Every once in awhile major companies and organizations make waves with dumbfounding decisions that are wrought with clear consequences that cannot possibly benefit consumers, which in turn bring about irrevocable harm to the entity or entire industry. This week was an announcement blockbuster for said decisions.
Lets start with ICANN, which is the internet’s body for domain name management. This week they announced a plan that will allow for an unlimited number of top level domains(TLD). Previously there were a very select and organized set of TLD such as .com, .gov, .net, .org, etc. Now with $100,000-$500,000 and a “business plan” anyone can register a new TLD. This means big.problem, huge.mistake and dumb.move could all theoretically be new sites. It also makes it virtually impossible for companies to maintain some semblance of brand protection online (google.sux, google, sucks, google.reallysucks) and remembering or even finding Web sites will be a complete mess for consumers. Type google.ocm and you could now be going somewhere entirely new with browsers and search engines unable to assume you meant .com. Speaking of which, Jeff Jarvis thinks this decision could be good for one industry…search. This plan has been overwhelmingly panned and I just do not see how it will be a benefit, however it is possible we will need considerably more online real estate as our entire world continues to move online.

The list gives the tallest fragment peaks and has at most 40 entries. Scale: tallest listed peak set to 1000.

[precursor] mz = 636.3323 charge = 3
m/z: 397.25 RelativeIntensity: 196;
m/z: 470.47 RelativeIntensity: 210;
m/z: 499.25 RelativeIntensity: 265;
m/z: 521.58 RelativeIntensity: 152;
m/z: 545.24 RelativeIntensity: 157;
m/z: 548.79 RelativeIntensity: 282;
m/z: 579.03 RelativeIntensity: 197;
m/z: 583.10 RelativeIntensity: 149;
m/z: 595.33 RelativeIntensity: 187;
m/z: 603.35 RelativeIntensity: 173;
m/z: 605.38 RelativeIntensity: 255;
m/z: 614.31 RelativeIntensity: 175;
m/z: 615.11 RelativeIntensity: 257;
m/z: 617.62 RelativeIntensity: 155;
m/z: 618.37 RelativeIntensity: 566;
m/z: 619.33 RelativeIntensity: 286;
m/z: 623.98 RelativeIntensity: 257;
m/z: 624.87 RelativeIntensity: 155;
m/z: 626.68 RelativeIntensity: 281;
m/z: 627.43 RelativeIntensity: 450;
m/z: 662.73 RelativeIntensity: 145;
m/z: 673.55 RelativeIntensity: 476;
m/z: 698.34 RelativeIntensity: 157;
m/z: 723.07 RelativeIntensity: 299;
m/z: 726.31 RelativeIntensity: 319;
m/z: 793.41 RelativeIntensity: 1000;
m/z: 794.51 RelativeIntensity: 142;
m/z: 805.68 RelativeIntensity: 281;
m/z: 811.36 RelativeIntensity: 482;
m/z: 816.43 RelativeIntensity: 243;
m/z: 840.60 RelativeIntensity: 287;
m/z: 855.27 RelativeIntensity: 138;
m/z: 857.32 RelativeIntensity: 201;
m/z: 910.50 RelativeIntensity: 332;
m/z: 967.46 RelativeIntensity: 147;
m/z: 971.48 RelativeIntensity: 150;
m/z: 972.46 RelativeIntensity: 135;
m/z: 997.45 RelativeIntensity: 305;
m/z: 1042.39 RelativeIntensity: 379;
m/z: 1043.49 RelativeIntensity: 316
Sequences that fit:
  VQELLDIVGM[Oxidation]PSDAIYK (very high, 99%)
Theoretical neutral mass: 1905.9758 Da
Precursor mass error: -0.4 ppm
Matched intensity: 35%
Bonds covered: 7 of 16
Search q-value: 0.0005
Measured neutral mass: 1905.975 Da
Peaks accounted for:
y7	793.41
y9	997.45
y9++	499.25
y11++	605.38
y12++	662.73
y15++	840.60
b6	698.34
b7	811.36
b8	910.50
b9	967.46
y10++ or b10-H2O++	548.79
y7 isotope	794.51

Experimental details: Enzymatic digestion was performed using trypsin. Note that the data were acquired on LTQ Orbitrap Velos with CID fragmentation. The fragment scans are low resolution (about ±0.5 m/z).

ICANN’s announcement was fun, but the RIAA really needs to look into stand up. On the heals of suing grandmas comes its epiphany that radio is actually a form of piracy. No, seriously. The RIAA contends that we should throw out decades of precedent where radio was considered a promotional vehicle, thus forcing radio to now pay both songwriters and musicians for each song they play(often different people, currently radio only pays songwriters for their work). Not to long ago (and still indirectly today) music labels were paying radio to play artists though payola. With emerging online music distribution, radios importance in getting artists heard has weakened and the RIAA believes now is the time to take advantage and bleed as much money from medium before it is completely irrelevant.
On one hand, this is baffling. On the other, I am not sure how much this will impact the public (at least the digitally connected ones). I have not listened to radio in months. Everything I listen to comes via iTunes whether its podcasts or music. Broadcast is on its way out in our on demand society. I am just simply surprised that the RIAA would not want to try and help its longest partner stay relevant while it attempts to lumber its way to the internet instead of hammer in the final nail.
And finally, just because I thought this was genius: